Japan has been launching a campaign against accusations from survivors and researchers about their role in human trafficking in the World War II era. “Comfort women” were forced into sexual slavery by the Japanese Imperial Government, and were mostly from South Korea, although many were taken from other areas in Asia such as China.
The Abe administration has both actively denied their military’s role in the exploitation and abuse of these women by painting historical record and first-person accounts as “lies designed to discredit the nation.” They deny that the imperial government orchestrated a system of human trafficking and coerced prostitution, simply referring to these women as “camp-following prostitutes.” In 1993, the government apologized with the Kono Statement which admitted that women were coerced or taken against their will and lived miserably. Shinzo Abe said he will uphold the statement, after a Japanese panel released the results of their study on its origins, saying that it was guided by concern that South Korean public opinion on the issue was damaging Japan-South Korea relations. They went on to say that investigation into the issue was carried out with feedback from the South Korean government; yet both Chinese and South Korean governments denounce the panel feeling that it was convened to cast doubt on the sincerity of the Kono Statement. They charge the Abe government with refusing to confront the truth and chastise them for attempt to revise history.
Recently, the Japanese government sent Kuni Sato, the Foreign Ministry ambassador in charge of human rights and humanitarian issues, to meet with Radhika Coomaraswamy, the U.N. Special Rapporteur on violence against women, its causes and consequences, to compel her to changes elements of her 1996 report on wartime comfort women, which was compiled after interviewing former comfort women and researchers in Japan and Korea. In the report, Coomaraswamy referenced a book by Seiji Yoshida (d. in 2000), a former solider in the Imperial Japanese Army, who said he had taken part in abducting over 200 women from Jeju Island, South Korea during the war. From the book the report states that Yoshida confesses to having been part of slave raids in which, among other Koreans, as many as 1,000 women were obtained for ‘comfort women’ duties under the National Labor Service Association as part of the National General Mobilization Law.” Asahi Shimbun, a major newspaper in Japan, had published his story and further mentioned him in 16 articles throughout the 1990s. In August, Asahi retracted these, stating that Yoshida lied and his stories couldn’t be confirmed; however they still claim that there is solid evidence that the Imperial Army kidnapped women from other parts of Asia. Prime Minister Abe called him a crook and criticized Asahi’s reports on the subject, saying that because of their “false reporting” the issue has spread across the country.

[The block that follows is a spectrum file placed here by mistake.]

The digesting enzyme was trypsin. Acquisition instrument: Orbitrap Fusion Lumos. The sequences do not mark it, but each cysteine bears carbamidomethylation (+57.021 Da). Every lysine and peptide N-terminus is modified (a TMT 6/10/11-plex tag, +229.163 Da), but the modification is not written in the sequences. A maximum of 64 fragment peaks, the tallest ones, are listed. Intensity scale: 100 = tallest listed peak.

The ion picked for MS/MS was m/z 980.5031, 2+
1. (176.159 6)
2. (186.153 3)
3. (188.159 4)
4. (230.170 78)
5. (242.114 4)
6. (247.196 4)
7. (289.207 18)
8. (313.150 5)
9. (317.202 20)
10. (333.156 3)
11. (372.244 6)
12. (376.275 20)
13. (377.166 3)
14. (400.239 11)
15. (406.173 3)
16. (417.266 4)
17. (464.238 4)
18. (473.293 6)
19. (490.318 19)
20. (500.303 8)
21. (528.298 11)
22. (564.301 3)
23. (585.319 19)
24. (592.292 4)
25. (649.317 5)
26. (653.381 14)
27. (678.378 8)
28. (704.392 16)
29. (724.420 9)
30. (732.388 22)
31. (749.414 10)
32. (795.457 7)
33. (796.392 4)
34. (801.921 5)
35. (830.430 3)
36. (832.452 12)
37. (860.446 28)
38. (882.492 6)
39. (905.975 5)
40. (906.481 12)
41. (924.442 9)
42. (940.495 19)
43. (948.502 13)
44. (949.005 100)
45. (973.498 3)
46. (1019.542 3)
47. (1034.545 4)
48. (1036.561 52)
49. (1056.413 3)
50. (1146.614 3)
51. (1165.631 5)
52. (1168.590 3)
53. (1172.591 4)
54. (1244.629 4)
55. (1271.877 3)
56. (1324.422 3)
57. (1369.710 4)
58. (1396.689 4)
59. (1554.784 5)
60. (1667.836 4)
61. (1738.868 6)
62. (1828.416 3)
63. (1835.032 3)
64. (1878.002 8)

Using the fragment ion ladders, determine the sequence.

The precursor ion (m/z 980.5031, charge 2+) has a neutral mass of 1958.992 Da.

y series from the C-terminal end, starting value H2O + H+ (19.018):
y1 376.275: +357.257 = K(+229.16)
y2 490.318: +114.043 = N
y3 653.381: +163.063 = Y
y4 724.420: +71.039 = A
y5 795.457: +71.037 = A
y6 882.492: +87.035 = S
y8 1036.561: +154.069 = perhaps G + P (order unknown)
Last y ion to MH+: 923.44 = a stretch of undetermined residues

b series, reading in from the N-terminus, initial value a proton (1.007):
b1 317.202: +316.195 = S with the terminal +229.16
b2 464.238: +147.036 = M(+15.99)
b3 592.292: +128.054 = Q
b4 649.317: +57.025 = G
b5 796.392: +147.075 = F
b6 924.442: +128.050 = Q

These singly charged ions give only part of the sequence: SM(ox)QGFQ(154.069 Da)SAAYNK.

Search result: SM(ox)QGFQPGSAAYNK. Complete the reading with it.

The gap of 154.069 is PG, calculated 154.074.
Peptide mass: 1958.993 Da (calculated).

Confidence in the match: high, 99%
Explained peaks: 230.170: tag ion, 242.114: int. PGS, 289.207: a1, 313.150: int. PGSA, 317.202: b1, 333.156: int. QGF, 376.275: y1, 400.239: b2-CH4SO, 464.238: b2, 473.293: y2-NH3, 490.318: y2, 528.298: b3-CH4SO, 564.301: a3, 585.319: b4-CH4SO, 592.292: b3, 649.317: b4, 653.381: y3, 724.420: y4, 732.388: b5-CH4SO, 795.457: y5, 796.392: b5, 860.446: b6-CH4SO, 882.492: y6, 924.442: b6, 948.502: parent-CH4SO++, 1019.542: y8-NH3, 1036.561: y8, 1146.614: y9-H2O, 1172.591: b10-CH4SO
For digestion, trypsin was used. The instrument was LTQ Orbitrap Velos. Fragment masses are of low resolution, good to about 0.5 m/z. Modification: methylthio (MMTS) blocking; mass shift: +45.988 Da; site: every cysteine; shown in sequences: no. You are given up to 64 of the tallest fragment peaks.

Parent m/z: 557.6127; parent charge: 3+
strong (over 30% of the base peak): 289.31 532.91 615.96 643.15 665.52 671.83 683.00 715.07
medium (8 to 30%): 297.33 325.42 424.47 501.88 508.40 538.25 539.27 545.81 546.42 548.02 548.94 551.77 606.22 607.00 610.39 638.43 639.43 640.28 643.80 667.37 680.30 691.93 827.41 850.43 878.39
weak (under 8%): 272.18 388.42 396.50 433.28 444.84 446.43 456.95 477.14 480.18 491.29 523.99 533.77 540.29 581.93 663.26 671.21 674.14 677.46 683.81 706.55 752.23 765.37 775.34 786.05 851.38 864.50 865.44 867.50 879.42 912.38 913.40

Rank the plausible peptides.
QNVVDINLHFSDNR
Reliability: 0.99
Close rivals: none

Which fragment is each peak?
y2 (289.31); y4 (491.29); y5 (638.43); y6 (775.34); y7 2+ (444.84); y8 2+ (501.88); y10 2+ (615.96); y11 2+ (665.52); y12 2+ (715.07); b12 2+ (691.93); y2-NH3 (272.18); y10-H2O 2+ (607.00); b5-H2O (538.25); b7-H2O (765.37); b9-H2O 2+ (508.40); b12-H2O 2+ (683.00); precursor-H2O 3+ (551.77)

Japan is actively trying to remove the designation of comfort women as sex slaves, especially from the United Nations Human Rights Council. Their obsession doesn’t stop with denials of their own transgressions; they also challenge reports from the United Nations on more recent war crimes committed by other countries, particularly Sri Lanka. As the largest single aid donor to the country, Japan remained neutral in the UN Human Rights Council’s vote in March to investigate war crimes allegedly committed within the final months of the Sri Lankan Civil War (which ended after 26 years in 2009), with the Japanese parliamentary vice minister for foreign affairs Seiji Kihara saying, We are not ready to accept biased reports prepared by international bodies.”
Shinzo Abe is from a mainstream Japanese conservative family and the nationalism, historical revisionism, and”denialism” of his government is no accident; as a loser in WWII and antagonist in conflicts between it’s largest neighbors China and Korea, Japan has been taking a servile role for the past 70 years. Abe wants to bring back Japan to its former glory and push back against the U.S. and escape from the “postwar regime” its found itself in. However in doing this, Japan is deepening the wounds it has caused and further harming relations with other Asian nations.
– Laurel B.